The rest of the evening passed in a lazy, dozy haze. Cal, who had effectively been awake since three o’clock that morning, went to bed at seven with hardly any protest. I read him a really short story and Beth tucked him in, still wearing his Arsenal shirt, which he refused to take off. He apparently fell asleep while Beth was still talking to him.

The TV was on, taking away the need for conversation, and my mind drifted contentedly. Carol was still sitting in with Matt, Jay and Beth were cosied up on one sofa, I was stretched out on the other. The phone rang, shattering the peace. Jay had a brief conversation with Beth’s mum, then handed the phone over to Beth, mouthing ‘tell her’. Beth rolled her eyes and nodded, taking the phone into the kitchen.

Jay picked up the TV remote and managed to find a repeat of a rugby international on a sports channel. We watched it for a while, occasionally commenting on some aspect of the play, or a refereeing decision. Jay suddenly sat up and looked at me.

łI’ve just had a bloody brilliant idea.

‘OK.’

łAren’t Raiders at home on Sunday?

I thought about it, a bit surprised that Raiders had been so far from my mind. If these people were my family, then Raiders were my home, and I’d just recently been granted access back there too. Before my mind could go wandering down too many guilty paths, I answered Jay.

‘Yeah. Against Warriors.’

łWhy don’t we go? I can take you home – we could bring Cal, that’d give Beth a break, he’d love it. Three birds with one stone.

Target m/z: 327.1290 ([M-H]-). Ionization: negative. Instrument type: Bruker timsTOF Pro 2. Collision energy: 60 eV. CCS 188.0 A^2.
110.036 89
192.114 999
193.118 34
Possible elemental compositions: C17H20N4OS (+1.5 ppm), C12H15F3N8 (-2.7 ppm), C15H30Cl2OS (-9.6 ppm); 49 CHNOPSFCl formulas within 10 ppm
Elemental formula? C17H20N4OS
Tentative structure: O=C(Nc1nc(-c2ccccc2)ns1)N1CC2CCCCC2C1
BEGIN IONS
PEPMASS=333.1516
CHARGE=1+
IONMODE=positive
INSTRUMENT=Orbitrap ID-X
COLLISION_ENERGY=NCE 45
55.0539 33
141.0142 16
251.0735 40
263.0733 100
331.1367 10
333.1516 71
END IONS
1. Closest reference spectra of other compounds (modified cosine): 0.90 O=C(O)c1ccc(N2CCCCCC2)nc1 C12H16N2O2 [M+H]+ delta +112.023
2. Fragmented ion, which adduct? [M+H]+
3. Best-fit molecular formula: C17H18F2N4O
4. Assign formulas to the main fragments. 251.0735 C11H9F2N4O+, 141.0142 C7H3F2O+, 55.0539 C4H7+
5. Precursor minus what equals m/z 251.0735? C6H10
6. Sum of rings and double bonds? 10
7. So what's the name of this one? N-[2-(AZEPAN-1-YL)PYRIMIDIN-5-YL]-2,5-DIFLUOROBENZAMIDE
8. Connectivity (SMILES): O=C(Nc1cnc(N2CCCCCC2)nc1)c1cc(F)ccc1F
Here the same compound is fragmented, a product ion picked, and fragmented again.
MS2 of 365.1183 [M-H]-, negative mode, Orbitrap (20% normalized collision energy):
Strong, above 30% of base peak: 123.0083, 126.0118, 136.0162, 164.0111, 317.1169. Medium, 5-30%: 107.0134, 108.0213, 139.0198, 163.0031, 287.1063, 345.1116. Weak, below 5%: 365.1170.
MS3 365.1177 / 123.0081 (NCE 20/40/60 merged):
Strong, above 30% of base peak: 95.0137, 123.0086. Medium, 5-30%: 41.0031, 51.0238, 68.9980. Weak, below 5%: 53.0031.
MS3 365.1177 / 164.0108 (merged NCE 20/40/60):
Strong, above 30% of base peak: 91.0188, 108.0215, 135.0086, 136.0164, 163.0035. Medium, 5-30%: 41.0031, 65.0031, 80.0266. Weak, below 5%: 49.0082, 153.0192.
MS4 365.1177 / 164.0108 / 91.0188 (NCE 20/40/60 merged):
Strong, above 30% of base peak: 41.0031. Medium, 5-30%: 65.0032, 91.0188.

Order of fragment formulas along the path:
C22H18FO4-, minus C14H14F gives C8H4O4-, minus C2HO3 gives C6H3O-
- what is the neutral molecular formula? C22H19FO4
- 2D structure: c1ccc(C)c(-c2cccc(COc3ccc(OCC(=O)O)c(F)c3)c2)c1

I hadn’t thought about going back. I had settled back into life with Jay and Beth so quickly that, for the moment, it hadn’t occurred to me it wasn’t going to last. I felt like someone had poured cold water on me.

‘Isn’t it a sell out?’

łI reckon I could swing some tickets. I’ll talk to Don, I need to ring him anyway. What do you think?

‘Yeah, great.’

He looked so excited by his plan that I joined in, even though I felt rather churned up about it.

łI’ll talk to Beth once she’s off the phone. I can get Matty up in the morning, she should be alright for a day, I can come back after so I’m not away overnight. I’ll ring Don first thing.

‘It’s Boxing Day.’

łIt’s the Friday before a Sunday game, they’ll be training. It’s only ex-players like me and injured nancies like you that get Boxing Day off.

‘Oh yeah.’

łAre you OK? You’re a bit quiet. Is it a bad idea?

‘No, it’s a great idea. I’d love to watch Raiders with you and Cal. Just hadn’t given going home much thought. Been in a bit of a bubble since I got here, and I think it just popped.’

łJesus, sorry, mate. Maybe it was a bit insensitive of me. We can leave it if you want. Stay a bit longer?

I thought about it, but in the end, whether I went back in a few days or a few weeks, it was going to feel the same.

‘No, it sounds good if you can swing it. I haven’t seen a home game for a long time. Should get back to Rose, I guess, or even go back to my flat.’